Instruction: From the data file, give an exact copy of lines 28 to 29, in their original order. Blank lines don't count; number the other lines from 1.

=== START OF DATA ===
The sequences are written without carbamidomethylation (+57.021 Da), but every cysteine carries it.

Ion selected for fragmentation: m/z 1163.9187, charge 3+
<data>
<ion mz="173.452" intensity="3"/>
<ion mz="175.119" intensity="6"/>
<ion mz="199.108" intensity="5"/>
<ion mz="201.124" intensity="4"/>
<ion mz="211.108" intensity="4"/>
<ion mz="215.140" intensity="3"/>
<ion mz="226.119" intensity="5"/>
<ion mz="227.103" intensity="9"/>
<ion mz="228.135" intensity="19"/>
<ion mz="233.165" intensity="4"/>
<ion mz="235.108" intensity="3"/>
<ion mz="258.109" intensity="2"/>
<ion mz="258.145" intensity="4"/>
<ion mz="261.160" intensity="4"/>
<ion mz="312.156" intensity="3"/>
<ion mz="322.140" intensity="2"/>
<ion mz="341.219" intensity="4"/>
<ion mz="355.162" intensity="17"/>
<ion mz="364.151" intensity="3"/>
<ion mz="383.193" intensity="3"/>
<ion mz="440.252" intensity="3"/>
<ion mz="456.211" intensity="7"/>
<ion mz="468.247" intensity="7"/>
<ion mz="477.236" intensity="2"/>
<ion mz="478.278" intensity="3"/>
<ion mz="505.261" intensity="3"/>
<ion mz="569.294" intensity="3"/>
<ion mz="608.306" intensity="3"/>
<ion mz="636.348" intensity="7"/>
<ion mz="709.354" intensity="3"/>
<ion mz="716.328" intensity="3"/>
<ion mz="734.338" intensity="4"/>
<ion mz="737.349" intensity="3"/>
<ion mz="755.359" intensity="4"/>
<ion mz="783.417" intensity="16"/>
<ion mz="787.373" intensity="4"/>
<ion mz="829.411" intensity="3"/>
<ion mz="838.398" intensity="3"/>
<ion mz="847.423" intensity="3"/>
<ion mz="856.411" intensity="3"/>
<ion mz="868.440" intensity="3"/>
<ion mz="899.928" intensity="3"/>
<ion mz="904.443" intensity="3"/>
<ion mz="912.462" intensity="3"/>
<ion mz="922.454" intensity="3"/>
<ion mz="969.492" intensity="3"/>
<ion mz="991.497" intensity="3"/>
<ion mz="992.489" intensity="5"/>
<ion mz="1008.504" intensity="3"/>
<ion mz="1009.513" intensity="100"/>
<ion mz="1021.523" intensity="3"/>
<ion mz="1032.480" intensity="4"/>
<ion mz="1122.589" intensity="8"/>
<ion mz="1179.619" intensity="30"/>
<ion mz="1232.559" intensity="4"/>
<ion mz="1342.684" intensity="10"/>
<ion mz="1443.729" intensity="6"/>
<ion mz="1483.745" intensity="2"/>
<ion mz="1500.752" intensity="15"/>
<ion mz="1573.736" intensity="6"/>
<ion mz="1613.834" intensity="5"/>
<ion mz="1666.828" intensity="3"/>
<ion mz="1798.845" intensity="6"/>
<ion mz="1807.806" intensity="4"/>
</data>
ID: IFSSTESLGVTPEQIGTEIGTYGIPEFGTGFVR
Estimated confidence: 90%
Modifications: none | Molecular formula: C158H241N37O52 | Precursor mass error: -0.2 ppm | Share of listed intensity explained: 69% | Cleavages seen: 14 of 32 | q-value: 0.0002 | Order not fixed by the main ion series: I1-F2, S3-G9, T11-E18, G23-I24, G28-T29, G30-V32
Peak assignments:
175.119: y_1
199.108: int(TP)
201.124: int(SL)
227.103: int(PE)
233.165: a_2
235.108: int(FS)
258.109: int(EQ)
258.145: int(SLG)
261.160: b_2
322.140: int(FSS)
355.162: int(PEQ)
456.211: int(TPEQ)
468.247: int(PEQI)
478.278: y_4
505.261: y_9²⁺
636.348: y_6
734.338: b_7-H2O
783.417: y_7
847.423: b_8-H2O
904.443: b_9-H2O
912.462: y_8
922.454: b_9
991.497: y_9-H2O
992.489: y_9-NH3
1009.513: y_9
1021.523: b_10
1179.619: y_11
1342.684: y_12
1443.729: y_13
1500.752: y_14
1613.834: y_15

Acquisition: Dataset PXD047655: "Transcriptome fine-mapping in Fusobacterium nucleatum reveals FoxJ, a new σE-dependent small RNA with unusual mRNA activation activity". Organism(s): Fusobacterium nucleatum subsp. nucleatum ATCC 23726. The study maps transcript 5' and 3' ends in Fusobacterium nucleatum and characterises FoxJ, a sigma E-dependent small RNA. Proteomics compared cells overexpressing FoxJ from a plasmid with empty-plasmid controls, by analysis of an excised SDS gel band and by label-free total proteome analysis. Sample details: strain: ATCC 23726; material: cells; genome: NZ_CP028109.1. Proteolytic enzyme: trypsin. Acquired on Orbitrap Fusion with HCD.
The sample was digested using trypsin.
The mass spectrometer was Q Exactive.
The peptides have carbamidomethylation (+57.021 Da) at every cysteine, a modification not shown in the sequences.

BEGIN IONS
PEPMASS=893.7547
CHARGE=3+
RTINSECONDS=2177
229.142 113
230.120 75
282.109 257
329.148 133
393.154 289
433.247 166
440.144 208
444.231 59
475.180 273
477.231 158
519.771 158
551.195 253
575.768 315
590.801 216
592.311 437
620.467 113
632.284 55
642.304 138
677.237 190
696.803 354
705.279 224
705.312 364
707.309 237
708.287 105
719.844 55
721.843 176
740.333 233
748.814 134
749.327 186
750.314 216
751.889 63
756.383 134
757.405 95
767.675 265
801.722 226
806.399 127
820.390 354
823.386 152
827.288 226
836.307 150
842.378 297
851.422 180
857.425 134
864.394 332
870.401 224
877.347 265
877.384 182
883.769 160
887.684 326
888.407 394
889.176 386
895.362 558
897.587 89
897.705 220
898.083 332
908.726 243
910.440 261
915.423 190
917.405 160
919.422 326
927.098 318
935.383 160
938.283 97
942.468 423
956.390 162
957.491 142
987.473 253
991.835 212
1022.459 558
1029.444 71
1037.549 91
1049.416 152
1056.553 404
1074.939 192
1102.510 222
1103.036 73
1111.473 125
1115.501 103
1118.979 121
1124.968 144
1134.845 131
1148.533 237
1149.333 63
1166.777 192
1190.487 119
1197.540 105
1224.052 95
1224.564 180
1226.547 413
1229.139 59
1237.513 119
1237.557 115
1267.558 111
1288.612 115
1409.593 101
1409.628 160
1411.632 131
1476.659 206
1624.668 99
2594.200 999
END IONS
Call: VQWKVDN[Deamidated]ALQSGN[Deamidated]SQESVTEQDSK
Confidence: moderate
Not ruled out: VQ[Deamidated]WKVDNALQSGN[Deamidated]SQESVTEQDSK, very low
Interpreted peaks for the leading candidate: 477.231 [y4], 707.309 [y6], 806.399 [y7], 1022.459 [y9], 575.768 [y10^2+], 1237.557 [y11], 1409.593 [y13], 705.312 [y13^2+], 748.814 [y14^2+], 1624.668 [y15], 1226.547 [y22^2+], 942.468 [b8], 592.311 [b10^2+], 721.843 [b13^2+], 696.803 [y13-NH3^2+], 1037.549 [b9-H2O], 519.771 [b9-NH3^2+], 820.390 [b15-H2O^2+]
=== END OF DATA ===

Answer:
<ion mz="478.278" intensity="3"/>
<ion mz="505.261" intensity="3"/>